Now that is an interesting receipe. Do you serve it like soup? Also, I am not sure I have ever seen corned beef in a can in Ohio. I usually buy it as a roast style piece of meat. I love new dishes to make so I am going to look for canned corn beef on my next shopping trip. Thanks again.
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#6 casnco

 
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Posted 11 March 2007 - 09:47 AM

I don't know why corned beef wouldn't be safe. The ingredients are usually beef and salt. Both of those are completely gluten-free. If the beef is smoked it is still gluten free if the smoke is from wood, which it has been in every case that I have seen. Bon apetit! Cabbage is also gluten-free.

The times I have read the package label I have always found my favorite term "natural flavoring" I always get stumped on that terminology. I just dont want to get sick. I am just getting over my Christmas accidental glutening. Don't want to start all over.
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#7 tjt

 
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Posted 11 March 2007 - 12:00 PM

The times I have read the package label I have always found my favorite term "natural flavoring" I always get stumped on that terminology. I just dont want to get sick. I am just getting over my Christmas accidental glutening. Don't want to start all over.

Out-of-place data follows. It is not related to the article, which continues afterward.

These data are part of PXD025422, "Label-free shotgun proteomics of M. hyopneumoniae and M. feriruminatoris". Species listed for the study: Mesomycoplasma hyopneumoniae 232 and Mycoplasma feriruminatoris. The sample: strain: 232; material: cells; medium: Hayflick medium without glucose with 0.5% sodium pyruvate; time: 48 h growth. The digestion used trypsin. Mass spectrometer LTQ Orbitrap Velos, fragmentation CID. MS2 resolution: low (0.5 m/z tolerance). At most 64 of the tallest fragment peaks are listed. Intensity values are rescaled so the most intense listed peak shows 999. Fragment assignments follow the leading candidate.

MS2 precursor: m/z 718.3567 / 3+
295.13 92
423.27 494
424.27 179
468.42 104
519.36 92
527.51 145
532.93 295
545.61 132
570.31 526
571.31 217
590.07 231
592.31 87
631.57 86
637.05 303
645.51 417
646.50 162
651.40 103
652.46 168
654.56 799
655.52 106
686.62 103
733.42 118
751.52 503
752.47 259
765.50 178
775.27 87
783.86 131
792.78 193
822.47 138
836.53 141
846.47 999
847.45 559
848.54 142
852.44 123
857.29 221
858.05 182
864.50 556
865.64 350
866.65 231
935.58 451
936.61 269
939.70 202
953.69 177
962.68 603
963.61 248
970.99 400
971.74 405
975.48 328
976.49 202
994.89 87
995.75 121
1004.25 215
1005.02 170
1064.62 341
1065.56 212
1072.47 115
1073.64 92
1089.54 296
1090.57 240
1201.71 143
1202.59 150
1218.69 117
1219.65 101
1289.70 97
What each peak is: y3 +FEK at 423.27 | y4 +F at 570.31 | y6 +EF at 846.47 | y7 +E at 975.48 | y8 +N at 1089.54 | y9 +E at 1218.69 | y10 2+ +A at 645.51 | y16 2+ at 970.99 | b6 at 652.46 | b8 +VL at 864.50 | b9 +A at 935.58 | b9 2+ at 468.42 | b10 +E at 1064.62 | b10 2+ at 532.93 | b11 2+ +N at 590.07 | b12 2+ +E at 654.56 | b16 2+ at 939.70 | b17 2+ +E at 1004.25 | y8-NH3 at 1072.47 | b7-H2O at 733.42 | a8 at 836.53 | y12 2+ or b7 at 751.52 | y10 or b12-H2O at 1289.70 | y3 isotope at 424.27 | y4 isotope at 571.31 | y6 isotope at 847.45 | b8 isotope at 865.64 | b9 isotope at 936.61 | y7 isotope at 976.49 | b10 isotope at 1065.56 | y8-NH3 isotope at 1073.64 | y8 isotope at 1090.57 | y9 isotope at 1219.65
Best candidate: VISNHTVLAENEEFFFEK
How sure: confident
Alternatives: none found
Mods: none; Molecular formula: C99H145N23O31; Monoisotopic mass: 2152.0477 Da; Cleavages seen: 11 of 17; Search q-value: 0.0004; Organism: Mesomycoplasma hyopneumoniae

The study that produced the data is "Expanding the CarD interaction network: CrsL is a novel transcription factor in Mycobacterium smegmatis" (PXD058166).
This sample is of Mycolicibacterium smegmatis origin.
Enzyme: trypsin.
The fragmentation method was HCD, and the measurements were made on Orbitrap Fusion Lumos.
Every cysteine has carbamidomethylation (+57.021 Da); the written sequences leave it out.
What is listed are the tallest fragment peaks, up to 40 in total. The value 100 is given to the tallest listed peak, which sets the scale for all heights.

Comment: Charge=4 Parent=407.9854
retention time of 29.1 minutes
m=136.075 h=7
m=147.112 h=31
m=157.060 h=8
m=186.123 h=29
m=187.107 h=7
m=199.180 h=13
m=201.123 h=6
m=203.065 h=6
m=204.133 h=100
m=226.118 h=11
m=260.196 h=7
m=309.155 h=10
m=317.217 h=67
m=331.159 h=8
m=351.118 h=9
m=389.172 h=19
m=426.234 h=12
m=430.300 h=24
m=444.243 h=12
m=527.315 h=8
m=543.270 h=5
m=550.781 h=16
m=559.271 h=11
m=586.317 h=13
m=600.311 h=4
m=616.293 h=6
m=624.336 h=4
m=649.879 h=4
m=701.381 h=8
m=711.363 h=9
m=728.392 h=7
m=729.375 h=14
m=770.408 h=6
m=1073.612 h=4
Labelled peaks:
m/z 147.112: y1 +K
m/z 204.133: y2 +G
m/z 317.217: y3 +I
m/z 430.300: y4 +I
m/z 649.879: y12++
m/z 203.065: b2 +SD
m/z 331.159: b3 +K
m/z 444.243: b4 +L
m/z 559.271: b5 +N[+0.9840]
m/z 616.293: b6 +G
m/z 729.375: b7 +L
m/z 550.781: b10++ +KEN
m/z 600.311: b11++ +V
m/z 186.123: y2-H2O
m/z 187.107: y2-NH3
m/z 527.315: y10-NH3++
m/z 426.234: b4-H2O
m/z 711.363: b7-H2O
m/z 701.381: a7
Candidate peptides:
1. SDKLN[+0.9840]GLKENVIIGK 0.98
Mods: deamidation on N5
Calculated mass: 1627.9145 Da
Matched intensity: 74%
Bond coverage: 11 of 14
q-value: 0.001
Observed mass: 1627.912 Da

Another solution is to take a beef brisket, which is the same cut of meat, and add your own seasoning and cook it as you would a corned beef. Corned beef is beef brisket that is cured or brined in salt, not smoked. Cloves, bay leaves and peepercorns is what is in the little seasnoing packet you get with the conred beef. It wont be exactly the same, as your meat wont be brined
Another idea is to brine your own brisket, making a turer version of conred beef. You could infact rbine your own brisket.
I ahve included directions from Cookc.com on brining and curing your own croned beef.
It does take a few days, but this way you are guaranteed a safe corned beef.
HOME-CURED CORNED BEEF

7 qts. water
3 c. kosher salt, approx.
1 raw egg in the shell for testing brine
1 (6 to 9 lb.) brisket of beef
3 cloves garlic, peeled
20 cloves
20 peppercorns
1 bay leaf
6 sprigs fresh thyme or 1 tsp. dried
1/2 tbsp. saltpeter, available in drug stores

1. To cure the brisket, you will need a large earthenware, enamel or stainless- steel crock. Do not add the meat to the crock at this time.
2. Pour the water into the crock and add the salt, stirring to dissolve it. Add the egg. The egg is used to test the salt content of the brine. If the egg floats in the solution, it is ready. If it does not float, continue adding salt, a little at a time, stirring to dissolve, until the egg floats. Remove the egg.

3. Add the brisket to the brine. Add the garlic, cloves, peppercorns, bay leaf, thyme and saltpeter. Stir well. Place a clean, heavy weight on the meat to make certain it is covered. Place a lid on the crock and refrigerate for from 8 to 12 days. Turn the brisket occasionally, but keep it weighted down.

4. When ready to cook the corned beef, remove it from the brine and rinse it well. Follow the instructions below for cooking corned beef. Yield: One six to nine pound corned beef.

Hope this is helpful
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#8 Kyalesyin

 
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Posted 11 March 2007 - 01:41 PM

Now that is an interesting receipe. Do you serve it like soup? Also, I am not sure I have ever seen corned beef in a can in Ohio. I usually buy it as a roast style piece of meat. I love new dishes to make so I am going to look for canned corn beef on my next shopping trip. Thanks again.